I am using Code Igniter for my current project.

As of now, I am using MD5 for password hashing, but I have read at a lot of places, that it is not a good practice to do so.

What should I go with?

  1. Using a salt
  2. Or should I use bcrypt

Also, if bcrypt is recommended, then how to use it with Code Igniter?


I have put these files in application/libraries

  1. PasswordHash.php
  2. c/Makefile
  3. c/crypt_private.c

In my controller, I am using this code -

$params = array(
       'phpass_hash_strength' => 8,
           'phpass_hash_portable' => FALSE
$this->load->library('PasswordHash', $params);
$password = $this->passwordhash->HashPassword($pwd);

I am getting these errors -

A PHP Error was encountered

Severity: Notice

Message: Uninitialized string offset: 3

Filename: libraries/PasswordHash.php

Line Number: 116

A PHP Error was encountered

Severity: Warning

Message: strpos() [function.strpos]: Empty delimiter

Filename: libraries/PasswordHash.php

Line Number: 116


Removed PasswordHash.php, using SimpleLoginSecure now.

3 Answers 3


Use bcrypt. This discussion came up here in the comments to my answer. You can use a library such as phppass to really simplify the password encryption.

On the matter of salt. Use it! Otherwise somebody can simply go to this site and download the rainbow tables that will cover the large majority of passwords the average users chooses. Especially with all the security leaks in the last few months, now is not the time to be saying you won't use something as simple to implement as random salt.


To use PHPPass with CI, download and extract the files from the phppass website, linked above. Put the PasswordHash.php file into your CI application/libraries directory.

In your code, you then load the library via: $this->load->library('PasswordHash',array(8, FALSE));

Hashing passwords is then as simple as $this->PasswordHash->HashPassword($password);

To later check if a password is correct, it is as simple as:

$password = $_POST['password'];
$actualPassword = /*Get the hashed password from your db*/;

$check = $this->PasswordHash->CheckPassword($password, $actualPassword);

I've taken this demo from http://dev.myunv.com/articles/secure-passwords-with-phpass/ which gives you a lot more informations. I've modified that tutorial slightly to utilize CI's loader which is why you don't need the include or new statements.

  • 1
    So what would be better? Using SHA1 or bcrypt?
    – Aniket
    Aug 12, 2011 at 19:03
  • 1
    @Aniket bcrypt is massively more secure. As I said, read the comments on my other answer to find out why. In short though, calculating the rainbow tables for bcrypt is massively more expensive than for even SHA2 (note SHA1 is dead, don't even go there, I should have said that earlier).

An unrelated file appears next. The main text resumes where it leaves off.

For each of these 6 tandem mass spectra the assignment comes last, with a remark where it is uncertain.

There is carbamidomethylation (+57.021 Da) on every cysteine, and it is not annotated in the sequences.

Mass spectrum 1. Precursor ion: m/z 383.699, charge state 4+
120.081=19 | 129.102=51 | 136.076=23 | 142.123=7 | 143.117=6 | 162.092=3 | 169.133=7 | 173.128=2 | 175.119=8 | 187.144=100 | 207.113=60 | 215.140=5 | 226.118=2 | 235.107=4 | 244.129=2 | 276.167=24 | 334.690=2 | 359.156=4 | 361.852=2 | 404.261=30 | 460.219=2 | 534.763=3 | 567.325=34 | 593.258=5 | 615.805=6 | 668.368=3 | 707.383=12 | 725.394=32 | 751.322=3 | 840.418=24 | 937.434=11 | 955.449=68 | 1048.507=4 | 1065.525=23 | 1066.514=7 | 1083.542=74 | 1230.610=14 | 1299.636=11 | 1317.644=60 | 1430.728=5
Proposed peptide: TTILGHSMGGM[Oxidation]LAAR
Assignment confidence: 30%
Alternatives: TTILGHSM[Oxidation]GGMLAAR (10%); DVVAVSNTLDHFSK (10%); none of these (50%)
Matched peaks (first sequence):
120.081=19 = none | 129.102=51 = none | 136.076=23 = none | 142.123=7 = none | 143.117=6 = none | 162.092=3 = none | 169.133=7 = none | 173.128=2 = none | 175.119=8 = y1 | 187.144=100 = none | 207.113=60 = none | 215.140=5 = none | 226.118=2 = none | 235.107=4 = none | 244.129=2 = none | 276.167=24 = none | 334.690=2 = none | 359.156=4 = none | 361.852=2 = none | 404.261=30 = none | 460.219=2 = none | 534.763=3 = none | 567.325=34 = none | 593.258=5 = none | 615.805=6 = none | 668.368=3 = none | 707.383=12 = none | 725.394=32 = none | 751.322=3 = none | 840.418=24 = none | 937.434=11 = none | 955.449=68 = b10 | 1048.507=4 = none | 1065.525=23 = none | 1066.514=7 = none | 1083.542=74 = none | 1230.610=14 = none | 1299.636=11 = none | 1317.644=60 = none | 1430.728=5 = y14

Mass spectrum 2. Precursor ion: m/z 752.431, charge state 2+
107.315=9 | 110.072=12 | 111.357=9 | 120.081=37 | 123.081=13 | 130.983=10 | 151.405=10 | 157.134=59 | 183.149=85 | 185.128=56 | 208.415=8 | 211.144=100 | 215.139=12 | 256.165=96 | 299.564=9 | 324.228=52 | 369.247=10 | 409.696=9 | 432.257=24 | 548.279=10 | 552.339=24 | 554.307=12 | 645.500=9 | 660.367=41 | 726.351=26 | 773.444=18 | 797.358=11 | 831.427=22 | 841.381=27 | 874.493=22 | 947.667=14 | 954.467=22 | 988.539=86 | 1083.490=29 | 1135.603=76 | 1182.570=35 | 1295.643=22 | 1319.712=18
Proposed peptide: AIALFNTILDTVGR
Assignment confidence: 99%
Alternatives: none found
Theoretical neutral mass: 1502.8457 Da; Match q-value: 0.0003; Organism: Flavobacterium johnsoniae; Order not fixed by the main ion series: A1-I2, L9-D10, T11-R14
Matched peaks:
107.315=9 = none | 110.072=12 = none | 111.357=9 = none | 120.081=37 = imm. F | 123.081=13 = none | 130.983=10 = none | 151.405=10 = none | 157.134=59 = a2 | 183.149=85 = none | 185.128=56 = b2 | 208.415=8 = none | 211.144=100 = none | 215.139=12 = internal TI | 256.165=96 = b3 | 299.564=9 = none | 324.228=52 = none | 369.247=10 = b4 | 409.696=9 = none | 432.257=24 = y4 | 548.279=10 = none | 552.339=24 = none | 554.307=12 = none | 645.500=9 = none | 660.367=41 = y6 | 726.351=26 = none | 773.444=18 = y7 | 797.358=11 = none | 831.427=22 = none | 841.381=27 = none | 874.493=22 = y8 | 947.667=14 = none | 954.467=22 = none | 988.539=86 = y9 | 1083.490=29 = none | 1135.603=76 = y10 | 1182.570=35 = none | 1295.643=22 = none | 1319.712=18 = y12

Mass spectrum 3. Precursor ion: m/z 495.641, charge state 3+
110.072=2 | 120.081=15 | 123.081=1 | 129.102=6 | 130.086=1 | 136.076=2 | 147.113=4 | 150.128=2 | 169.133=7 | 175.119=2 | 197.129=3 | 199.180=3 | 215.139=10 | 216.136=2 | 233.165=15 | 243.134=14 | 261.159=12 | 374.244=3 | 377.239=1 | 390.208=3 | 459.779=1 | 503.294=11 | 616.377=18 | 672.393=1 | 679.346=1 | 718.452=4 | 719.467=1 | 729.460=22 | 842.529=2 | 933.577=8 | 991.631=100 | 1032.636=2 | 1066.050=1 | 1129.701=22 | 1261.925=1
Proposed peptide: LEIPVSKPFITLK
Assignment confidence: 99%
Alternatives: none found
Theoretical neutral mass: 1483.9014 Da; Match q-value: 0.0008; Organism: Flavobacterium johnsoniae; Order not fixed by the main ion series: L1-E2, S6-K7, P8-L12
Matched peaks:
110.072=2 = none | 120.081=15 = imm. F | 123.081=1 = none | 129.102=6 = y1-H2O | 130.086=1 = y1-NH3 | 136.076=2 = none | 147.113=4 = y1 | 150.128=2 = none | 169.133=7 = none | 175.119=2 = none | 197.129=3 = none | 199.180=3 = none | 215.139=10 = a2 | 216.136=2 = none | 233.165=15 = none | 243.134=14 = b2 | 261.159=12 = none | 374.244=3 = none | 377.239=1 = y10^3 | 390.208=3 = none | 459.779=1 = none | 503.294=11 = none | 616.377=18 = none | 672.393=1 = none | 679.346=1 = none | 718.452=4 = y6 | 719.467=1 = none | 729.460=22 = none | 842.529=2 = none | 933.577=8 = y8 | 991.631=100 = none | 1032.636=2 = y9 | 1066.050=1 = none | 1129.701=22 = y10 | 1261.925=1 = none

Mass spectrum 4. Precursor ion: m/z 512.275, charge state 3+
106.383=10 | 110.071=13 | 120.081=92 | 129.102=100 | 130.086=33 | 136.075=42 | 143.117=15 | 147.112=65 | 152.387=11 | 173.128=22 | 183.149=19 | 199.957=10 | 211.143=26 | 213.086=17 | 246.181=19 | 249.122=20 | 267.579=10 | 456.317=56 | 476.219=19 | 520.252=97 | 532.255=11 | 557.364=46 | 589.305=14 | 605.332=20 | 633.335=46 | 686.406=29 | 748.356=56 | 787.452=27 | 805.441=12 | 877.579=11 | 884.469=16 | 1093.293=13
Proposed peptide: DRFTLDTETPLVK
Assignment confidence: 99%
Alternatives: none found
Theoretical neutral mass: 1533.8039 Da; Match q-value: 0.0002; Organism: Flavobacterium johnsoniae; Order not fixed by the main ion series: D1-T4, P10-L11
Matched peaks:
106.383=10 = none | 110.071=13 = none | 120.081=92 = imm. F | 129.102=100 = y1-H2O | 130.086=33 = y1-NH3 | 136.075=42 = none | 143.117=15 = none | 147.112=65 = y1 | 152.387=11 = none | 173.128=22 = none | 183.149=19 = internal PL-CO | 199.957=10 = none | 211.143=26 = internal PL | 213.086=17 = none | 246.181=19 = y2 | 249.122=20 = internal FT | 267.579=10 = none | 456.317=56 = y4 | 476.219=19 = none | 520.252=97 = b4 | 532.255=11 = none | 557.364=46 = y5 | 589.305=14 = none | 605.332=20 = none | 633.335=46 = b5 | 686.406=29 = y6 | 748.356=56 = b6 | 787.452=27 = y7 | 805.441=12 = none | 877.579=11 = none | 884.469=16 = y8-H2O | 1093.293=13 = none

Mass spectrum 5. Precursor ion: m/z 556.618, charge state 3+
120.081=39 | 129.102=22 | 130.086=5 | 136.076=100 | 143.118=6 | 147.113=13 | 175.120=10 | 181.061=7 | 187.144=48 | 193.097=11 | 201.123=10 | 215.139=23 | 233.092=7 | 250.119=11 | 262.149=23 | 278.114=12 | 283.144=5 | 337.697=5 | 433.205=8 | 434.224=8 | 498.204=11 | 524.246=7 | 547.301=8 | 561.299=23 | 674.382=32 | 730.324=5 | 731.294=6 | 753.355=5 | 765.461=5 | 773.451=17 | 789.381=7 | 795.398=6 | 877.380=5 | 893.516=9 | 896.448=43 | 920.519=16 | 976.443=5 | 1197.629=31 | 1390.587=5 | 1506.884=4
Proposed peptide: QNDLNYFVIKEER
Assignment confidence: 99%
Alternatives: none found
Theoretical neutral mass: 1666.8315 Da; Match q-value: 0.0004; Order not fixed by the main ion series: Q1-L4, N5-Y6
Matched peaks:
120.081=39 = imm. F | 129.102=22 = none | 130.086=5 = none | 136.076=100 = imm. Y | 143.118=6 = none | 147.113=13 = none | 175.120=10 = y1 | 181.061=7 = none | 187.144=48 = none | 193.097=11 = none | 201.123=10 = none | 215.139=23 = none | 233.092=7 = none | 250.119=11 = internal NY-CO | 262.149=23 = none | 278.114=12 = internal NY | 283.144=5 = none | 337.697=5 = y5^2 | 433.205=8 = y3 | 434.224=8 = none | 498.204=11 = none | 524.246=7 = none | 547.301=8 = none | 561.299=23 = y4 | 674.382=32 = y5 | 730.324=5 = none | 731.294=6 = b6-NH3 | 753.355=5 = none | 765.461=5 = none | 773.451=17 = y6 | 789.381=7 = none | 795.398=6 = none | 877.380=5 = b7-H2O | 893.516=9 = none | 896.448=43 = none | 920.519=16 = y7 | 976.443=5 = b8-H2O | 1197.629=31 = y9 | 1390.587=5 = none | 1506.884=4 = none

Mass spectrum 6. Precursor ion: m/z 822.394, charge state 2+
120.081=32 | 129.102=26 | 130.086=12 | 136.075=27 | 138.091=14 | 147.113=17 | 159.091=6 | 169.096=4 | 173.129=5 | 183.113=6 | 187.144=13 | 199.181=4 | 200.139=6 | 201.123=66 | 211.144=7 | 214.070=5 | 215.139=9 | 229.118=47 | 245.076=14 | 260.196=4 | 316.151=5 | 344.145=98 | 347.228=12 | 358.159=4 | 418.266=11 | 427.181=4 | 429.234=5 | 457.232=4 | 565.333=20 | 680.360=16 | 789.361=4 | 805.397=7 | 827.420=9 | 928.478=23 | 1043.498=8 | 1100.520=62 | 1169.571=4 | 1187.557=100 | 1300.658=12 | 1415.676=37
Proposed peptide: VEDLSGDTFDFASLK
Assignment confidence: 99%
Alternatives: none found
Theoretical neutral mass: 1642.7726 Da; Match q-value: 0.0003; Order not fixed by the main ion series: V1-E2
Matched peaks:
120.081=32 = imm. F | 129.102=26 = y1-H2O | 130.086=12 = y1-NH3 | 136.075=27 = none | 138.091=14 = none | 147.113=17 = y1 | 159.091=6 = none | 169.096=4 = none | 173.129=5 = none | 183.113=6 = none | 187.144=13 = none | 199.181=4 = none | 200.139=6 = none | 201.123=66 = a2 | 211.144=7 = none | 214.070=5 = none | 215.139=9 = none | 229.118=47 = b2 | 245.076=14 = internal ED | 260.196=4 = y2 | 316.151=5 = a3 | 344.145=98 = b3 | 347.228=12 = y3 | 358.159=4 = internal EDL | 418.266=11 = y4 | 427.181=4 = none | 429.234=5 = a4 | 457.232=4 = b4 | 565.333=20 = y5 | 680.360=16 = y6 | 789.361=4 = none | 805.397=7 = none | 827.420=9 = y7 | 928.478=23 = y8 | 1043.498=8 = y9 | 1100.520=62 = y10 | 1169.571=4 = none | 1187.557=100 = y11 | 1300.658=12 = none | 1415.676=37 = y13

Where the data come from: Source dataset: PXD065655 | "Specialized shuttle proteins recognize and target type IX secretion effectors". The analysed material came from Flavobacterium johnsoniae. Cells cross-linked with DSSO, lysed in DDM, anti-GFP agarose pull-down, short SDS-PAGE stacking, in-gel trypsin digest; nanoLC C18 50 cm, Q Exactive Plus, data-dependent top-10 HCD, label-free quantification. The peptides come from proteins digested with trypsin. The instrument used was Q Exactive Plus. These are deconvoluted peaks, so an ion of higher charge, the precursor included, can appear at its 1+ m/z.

– Endophage
    Aug 12, 2011 at 19:05
  • 1
    @Brad bcrypt is pretty nice in that the salt is built in which saves you needing to create and store it.
    – Endophage
    Aug 12, 2011 at 22:58
  • 1
    what typo? i'm having the same error Missing argument 2 ...
    – b_dubb
    Dec 27, 2012 at 0:53
  • 1
    also the dev.myunv.com/articles/secure-passwords-with-phpass link is dead so that's no longer helpful
    – b_dubb
    Dec 27, 2012 at 1:23

why use md5() when it is just as easy to use sha1() ?

Also salting the passwords is always a good idea as it effectively removes the threat of a Rainbow Table attack

In my experience a salted SHA1 hash is pleanty secure for 99% of web application situations.

  • I don't plan to use a salt. So I should use SHA1?
    – Aniket
    Aug 12, 2011 at 18:50
  • 1
    there is no reason in my opinion to use md5 when sha1 is so readily available in php. Aug 12, 2011 at 18:52
  • I will need to change my code a little more for that :P whereas for SHA1, I can go ahead and just replace the MD5 with it.
    – Aniket
    Aug 12, 2011 at 18:55
  • 2
    And CI has encryption functions which use an encryption key you set in the config, tying it to your particular application. So, just use $this->ci->hash($password); and it will use sha1 if it's available on your server. CI docs: codeigniter.com/user_guide/libraries/encryption.html
    – permawash
    Aug 12, 2011 at 19:00
  • 3
    @jondavidjohn given how easy good security is to implement there is absolutely no excuse for risking an intrusion because as the developer, you couldn't be bothered, no matter how small your website is.
    – Endophage
    Aug 12, 2011 at 19:21

Code Igniter has changed since the time this question was asked. But for the benefit of some who may not have come across the extensive documentation of CI or haven't seen this before, CI has an encryption class which provides a two-way data encryption using the Mcrypt library of PHP.

After initializing the class using:


You can encrypt as follows:

$msg = 'My secret message';
$encrypted_string = $this->encrypt->encode($msg);

and decrypt as follows:

$encrypted_string = 'APANtByIGI1BpVXZTJgcsAG8GZl8pdwwa84';
$plaintext_string = $this->encrypt->decode($encrypted_string);

CI also has a non-decodable 1-way hashing:

$hash = $this->encrypt->sha1('Some string');

For more information see: http://www.codeigniter.com/user_guide/libraries/encryption.html

  • 8
    First paragraph from the indicated link: DO NOT use this or any other encryption library for user password storage! Passwords must be hashed instead
    – Starlays
    Sep 22, 2016 at 17:09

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